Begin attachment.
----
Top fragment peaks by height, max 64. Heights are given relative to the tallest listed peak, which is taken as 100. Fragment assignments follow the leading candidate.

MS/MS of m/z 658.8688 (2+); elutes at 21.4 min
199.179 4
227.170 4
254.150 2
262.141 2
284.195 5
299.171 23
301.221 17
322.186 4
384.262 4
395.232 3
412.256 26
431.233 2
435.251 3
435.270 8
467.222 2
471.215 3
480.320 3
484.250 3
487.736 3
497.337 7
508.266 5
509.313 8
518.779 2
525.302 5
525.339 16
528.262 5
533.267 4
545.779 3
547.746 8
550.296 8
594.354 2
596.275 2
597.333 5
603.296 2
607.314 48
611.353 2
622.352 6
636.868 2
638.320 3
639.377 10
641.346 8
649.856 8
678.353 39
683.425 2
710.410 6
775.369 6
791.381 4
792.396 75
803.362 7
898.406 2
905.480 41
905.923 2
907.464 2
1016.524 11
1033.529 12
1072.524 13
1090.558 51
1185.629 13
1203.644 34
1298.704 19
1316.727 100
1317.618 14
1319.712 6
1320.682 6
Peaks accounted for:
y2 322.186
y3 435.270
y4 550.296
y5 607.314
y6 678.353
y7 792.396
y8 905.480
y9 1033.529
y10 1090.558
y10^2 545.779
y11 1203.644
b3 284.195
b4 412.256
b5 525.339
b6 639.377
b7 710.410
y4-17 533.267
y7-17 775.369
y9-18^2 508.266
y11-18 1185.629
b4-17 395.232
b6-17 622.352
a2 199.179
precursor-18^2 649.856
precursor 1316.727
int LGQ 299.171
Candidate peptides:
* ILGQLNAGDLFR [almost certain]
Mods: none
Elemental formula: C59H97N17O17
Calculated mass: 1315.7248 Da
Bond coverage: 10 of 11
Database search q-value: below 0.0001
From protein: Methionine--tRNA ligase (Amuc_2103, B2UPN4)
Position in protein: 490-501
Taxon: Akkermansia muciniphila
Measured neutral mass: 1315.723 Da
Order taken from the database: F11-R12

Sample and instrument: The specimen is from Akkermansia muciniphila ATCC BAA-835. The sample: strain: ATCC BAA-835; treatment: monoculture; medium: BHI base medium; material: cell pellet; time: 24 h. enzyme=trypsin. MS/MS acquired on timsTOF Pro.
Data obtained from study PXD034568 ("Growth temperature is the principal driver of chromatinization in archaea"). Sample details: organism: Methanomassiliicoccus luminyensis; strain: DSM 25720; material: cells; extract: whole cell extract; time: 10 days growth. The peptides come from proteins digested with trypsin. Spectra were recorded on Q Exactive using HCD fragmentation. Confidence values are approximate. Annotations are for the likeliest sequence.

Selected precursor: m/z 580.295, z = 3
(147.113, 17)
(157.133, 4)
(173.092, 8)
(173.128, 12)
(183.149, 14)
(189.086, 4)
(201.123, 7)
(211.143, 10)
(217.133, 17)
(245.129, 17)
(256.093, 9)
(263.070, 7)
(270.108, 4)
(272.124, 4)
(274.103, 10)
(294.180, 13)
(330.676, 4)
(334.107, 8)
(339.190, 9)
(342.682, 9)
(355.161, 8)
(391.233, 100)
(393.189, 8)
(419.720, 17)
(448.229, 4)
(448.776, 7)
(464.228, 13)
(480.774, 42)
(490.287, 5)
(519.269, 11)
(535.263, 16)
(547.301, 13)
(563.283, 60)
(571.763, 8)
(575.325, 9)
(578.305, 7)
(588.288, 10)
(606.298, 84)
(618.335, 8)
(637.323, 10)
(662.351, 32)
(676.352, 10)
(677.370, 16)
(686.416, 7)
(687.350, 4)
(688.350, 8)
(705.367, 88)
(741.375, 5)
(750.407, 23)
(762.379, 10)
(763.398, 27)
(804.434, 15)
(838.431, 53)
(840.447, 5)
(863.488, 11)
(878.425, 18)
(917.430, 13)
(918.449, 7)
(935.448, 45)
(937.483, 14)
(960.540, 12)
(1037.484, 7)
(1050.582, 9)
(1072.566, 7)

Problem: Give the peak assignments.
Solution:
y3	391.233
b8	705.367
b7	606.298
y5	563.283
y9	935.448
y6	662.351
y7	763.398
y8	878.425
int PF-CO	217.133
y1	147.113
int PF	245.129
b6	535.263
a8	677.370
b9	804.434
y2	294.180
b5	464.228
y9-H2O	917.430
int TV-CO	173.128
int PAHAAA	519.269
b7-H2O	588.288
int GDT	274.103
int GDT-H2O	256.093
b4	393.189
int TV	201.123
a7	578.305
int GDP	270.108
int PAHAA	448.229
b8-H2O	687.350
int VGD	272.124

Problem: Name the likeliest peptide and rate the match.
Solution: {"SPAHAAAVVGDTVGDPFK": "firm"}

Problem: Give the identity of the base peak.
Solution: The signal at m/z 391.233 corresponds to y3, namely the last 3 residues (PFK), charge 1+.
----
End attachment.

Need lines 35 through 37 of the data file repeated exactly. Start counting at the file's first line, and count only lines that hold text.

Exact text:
597.333 5
603.296 2
607.314 48